Grim, dramatic events unfolded this year, but it was not all doom and gloom, as rays of hope flickered through. Anil Netto looks back at an extraordinary year for the nation.
This has been an eventful year for all of us, not just for Aliran. We had the Sheraton Move at the worst possible time in February, when the coronavirus pandemic had begun spreading in Malaysia.
The backdoor takeover of government shocked many Malaysians who had placed their hope on Pakatan Harapan to bring about reforms.
Attempts to pass a vote of no-confidence before the latest Parliament sitting were thwarted, apparently on the pretext of concern over the pandemic. Because of defections, state governments fell like dominoes, culminating in the collapse of the Warisan-PH Sabah government in September, when a state election was forced on the people with the looming threat of defections.
At the federal level, in an apparent attempt to avoid a vote of no-confidence at the Budget sitting in November, the prime minister and his advisers even sought a declaration of emergency in October – but they were rebuffed by the palace.
An emergency declaration would have been disastrous for the economy. But noteworthy too was the public outcry from so many groups that valued our parliamentary democracy and the system of checks and balances that it provided.
The last Aliran annual general meeting had already raised concerns about the slow pace of reforms under the PH government, although we noted some progress made.
We now realise how serious the factional infighting within PH was, which ultimately led to its downfall through a flurry of unethical defections that went against the voters’ mandate. In place of PH, which was led by multi-ethnic parties, we now find ourselves with a largely mono-ethno-religious government. Whither new politics?
We also witnessed how many of the defectors were lured with carrots such as lucrative positions in government-linked companies, state-run agencies and other perks. Such defections after the 2018 general election – along with double standards in the enforcement of coronavirus control measures – have eroded confidence in politicians.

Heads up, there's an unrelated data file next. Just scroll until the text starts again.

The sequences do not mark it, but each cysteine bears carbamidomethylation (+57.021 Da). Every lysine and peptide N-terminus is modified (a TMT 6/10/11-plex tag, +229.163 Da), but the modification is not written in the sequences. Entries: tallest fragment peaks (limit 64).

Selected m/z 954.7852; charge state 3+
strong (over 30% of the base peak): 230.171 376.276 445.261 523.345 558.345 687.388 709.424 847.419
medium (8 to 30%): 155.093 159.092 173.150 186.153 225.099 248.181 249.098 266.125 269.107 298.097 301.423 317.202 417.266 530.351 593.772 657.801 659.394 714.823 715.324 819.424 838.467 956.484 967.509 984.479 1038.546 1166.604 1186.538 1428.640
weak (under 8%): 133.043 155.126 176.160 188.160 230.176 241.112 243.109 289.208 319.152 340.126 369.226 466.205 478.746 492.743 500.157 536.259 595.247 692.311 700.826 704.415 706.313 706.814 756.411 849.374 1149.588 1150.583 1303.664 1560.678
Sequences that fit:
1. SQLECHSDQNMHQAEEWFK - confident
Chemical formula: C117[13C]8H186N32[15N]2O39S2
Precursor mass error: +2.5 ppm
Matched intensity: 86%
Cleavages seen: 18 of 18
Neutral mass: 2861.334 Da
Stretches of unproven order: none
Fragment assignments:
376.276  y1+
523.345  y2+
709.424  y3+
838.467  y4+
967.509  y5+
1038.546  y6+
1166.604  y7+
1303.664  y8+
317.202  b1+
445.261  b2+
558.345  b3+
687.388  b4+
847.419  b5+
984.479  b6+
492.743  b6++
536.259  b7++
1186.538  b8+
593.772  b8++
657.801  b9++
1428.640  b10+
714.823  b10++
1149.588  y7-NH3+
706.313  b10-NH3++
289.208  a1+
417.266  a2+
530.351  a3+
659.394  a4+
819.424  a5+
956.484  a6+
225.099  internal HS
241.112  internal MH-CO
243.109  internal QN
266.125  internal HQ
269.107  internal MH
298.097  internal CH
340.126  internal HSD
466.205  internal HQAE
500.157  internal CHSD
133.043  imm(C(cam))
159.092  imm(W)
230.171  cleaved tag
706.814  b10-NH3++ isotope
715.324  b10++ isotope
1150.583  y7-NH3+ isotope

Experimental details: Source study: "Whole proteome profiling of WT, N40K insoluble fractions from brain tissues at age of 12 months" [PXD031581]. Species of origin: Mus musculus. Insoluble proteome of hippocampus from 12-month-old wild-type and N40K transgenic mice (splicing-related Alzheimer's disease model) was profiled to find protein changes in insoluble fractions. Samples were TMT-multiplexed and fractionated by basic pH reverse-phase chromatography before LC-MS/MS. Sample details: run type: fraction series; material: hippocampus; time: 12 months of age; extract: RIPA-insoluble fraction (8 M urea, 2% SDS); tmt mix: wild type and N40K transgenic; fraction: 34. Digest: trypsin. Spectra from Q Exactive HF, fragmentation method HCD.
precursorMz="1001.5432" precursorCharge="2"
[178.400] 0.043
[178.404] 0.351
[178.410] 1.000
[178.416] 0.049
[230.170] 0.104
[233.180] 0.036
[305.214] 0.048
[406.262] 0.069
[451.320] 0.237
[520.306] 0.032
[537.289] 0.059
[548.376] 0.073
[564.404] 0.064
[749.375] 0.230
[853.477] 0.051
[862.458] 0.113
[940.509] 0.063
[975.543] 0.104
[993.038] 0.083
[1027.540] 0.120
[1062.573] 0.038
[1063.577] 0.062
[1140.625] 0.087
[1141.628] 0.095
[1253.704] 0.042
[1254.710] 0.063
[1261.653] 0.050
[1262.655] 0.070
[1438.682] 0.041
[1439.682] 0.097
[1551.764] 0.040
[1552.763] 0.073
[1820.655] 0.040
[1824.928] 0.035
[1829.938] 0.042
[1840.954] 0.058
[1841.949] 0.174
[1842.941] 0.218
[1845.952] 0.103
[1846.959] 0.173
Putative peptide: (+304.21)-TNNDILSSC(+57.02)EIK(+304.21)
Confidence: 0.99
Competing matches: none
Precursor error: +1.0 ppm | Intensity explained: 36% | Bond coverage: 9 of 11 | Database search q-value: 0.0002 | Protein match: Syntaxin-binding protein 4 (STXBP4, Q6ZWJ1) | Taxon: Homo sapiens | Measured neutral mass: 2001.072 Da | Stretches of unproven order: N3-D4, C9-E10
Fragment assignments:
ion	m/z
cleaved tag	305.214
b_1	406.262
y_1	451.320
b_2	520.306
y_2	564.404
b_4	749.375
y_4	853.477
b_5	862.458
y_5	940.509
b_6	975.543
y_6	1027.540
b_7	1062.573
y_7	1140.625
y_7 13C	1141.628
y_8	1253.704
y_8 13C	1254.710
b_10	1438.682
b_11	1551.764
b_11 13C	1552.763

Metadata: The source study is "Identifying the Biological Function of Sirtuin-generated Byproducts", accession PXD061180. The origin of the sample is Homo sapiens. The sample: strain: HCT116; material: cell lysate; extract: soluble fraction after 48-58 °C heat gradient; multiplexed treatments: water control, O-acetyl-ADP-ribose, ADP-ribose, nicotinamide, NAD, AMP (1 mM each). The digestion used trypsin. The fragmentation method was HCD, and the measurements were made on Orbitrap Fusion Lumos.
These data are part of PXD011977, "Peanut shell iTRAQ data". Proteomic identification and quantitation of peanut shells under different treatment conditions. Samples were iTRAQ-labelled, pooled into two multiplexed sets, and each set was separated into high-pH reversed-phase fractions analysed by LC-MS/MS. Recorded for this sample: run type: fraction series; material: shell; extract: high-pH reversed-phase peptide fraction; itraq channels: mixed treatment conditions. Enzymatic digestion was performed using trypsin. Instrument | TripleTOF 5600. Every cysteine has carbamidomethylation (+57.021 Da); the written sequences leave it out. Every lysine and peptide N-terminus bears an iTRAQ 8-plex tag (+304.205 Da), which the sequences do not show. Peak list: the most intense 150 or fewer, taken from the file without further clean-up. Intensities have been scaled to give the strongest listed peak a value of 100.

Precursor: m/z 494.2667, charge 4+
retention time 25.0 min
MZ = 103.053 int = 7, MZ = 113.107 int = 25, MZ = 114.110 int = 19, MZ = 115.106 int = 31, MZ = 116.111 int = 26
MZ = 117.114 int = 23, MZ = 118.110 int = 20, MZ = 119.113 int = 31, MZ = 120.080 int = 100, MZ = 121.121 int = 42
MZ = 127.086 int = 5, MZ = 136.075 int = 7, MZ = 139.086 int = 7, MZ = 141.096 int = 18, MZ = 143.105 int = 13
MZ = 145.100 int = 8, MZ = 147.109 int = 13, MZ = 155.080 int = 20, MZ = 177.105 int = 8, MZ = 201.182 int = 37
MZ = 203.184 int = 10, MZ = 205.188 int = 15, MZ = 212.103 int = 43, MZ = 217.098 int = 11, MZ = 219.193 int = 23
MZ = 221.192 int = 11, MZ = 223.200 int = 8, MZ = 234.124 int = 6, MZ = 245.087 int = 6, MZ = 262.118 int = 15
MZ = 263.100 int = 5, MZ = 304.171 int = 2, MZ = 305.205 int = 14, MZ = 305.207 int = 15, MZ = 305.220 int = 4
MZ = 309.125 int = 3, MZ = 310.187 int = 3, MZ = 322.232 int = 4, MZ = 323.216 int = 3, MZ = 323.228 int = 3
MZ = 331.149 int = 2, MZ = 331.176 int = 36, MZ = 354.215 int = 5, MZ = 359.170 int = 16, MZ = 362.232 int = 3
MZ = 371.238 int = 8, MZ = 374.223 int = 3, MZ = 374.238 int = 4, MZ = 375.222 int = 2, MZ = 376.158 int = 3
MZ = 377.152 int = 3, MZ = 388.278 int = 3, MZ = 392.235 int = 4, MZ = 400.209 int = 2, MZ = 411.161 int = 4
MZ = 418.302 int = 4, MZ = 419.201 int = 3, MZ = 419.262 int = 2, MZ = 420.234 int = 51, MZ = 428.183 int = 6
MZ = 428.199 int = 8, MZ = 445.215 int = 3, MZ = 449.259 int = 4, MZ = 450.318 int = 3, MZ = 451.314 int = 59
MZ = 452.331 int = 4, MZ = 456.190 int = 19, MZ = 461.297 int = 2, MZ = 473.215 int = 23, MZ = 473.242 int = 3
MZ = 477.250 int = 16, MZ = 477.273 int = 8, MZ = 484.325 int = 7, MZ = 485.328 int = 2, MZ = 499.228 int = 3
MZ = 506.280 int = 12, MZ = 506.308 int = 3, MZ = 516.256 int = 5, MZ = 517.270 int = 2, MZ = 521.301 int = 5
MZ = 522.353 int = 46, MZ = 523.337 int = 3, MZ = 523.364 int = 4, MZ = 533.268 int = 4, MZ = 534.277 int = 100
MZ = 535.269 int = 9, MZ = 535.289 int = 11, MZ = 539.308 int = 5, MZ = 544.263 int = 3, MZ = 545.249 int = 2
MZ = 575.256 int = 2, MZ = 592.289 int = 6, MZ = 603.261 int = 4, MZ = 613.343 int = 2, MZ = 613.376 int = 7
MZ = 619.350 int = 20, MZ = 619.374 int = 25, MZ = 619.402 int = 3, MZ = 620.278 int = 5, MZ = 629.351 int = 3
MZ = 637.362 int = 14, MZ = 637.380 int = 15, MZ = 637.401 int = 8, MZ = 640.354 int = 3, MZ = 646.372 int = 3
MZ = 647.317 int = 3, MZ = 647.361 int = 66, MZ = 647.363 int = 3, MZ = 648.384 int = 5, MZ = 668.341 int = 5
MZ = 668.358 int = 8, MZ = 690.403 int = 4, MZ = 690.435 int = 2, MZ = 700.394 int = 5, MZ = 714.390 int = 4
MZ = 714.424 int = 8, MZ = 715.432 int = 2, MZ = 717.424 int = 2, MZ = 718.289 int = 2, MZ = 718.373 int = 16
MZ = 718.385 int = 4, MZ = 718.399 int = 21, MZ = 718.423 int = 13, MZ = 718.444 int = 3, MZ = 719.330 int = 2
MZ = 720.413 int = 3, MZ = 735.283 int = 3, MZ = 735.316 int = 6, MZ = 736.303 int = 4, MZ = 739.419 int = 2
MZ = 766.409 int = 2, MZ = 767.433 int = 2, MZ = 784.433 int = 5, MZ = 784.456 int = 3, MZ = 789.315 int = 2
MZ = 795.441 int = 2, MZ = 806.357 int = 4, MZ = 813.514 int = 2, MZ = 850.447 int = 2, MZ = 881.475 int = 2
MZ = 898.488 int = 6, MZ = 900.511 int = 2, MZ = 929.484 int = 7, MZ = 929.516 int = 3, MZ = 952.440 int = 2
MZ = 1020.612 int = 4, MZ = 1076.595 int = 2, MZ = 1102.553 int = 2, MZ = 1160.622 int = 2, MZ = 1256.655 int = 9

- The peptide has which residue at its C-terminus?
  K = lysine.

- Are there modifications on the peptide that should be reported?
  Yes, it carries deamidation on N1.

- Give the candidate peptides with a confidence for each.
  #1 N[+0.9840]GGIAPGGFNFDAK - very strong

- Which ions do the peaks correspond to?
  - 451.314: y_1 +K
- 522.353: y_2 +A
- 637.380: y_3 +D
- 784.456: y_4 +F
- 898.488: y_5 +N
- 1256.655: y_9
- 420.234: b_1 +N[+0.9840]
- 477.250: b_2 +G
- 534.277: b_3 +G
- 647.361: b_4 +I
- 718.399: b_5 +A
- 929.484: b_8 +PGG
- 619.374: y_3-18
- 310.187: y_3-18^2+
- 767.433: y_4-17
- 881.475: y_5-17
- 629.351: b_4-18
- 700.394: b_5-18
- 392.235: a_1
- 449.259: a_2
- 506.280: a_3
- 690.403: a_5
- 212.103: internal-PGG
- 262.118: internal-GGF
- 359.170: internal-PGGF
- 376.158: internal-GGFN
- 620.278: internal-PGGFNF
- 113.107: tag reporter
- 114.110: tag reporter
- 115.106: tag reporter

In the midst of it all, history was made when Najib Razak became the first former Prime Minister to be convicted and sentenced to jail (12 years) – though he remains free, pending appeal.
The pandemic has hit the Malaysian economy badly. Businesses have shuttered down or are operating well below capacity. Many have lost their jobs. The government has stepped in with handouts but they offer only temporary relief.
Domestic violence flared, with women’s groups reporting a rise in calls to their hotlines. The way migrant workers and refugees were treated during the pandemic was just appalling.
The Sabah election sent Covid cases soaring as many did not observe measures to curb the spread of the coronavirus while enforcement was lacking. This resulted in more clusters, which spread across the country. Sabah was ill-prepared for such a pandemic after decades of underdevelopment: despite its rich resources, it ranks among the lowest in availability of healthcare personnel and facilities on a per capita basis.
But it was not all doom and gloom.
Emergence of youth
During the lockdowns, we witnessed the emergence of young people especially through Parlimen Digital, which showcased their refreshing initiative and innovation. They succeeded beyond their wildest expectations in showing us how the real Parliament could function online.
The young “MPs” were articulate and inclusive in their reasoned arguments and debates, putting many of the real MPs in the shade. These youth offer us hope for the future.
The pandemic also offers us space to reflect on where we are as a nation and a chance to reset our priorities. We need to relook at the economy. What happens after the pandemic? Should we continue with ‘business as usual’ in this era of climate change?
We need to focus on investments in more productive and ecologically friendlier sectors such as sustainable mobility, renewable energy and sustainable farming.
The reality is the totally fertility rate rate for Malaysia has fallen below population replacement level. So do we really need all those proposed mega-projects – massive land reclamation, new airports and super highways – and the destruction of forest reserves, key fishing grounds and vital farmland?
Should we continue building more high-end properties and skyscrapers to be occupied by the wealthy from other nations when there is already a glut of such properties? Shouldn’t be we be building more genuinely affordable homes?
62% jump in website visitors
For Aliran, the restrictions on movement provided space for reflection and writing, allowing us to focus on the website. Many of our existing writers felt compelled to write more. They were joined by 18 new writers, many of them young people, who wanted a space to express themselves and their aspirations. Older new writers also shared their wisdom and experience and their historical knowledge.
So we were able to publish 48% more original articles this year. More NGOs are also turning to us to get their message across to a wider audience. All this led to an encouraging 62% jump in average unique daily visitors to our website this year.
To consolidate and build on these gains, we enlisted enthusiastic people to handle website technical support, Malay language translations and social media outreach. In the coming year, we will explore expanding further into the new media through webinars, tapping into the experience and expertise of our own members as resource persons.
And so, amid the darkness and gloom, we have rays of hope and opportunities to build, in our own way. Never underestimate the power that our collective efforts can have in transforming society and building a more just, inclusive and sustainable world.
Adapted from an address delivered at Aliran’s recent annual general meeting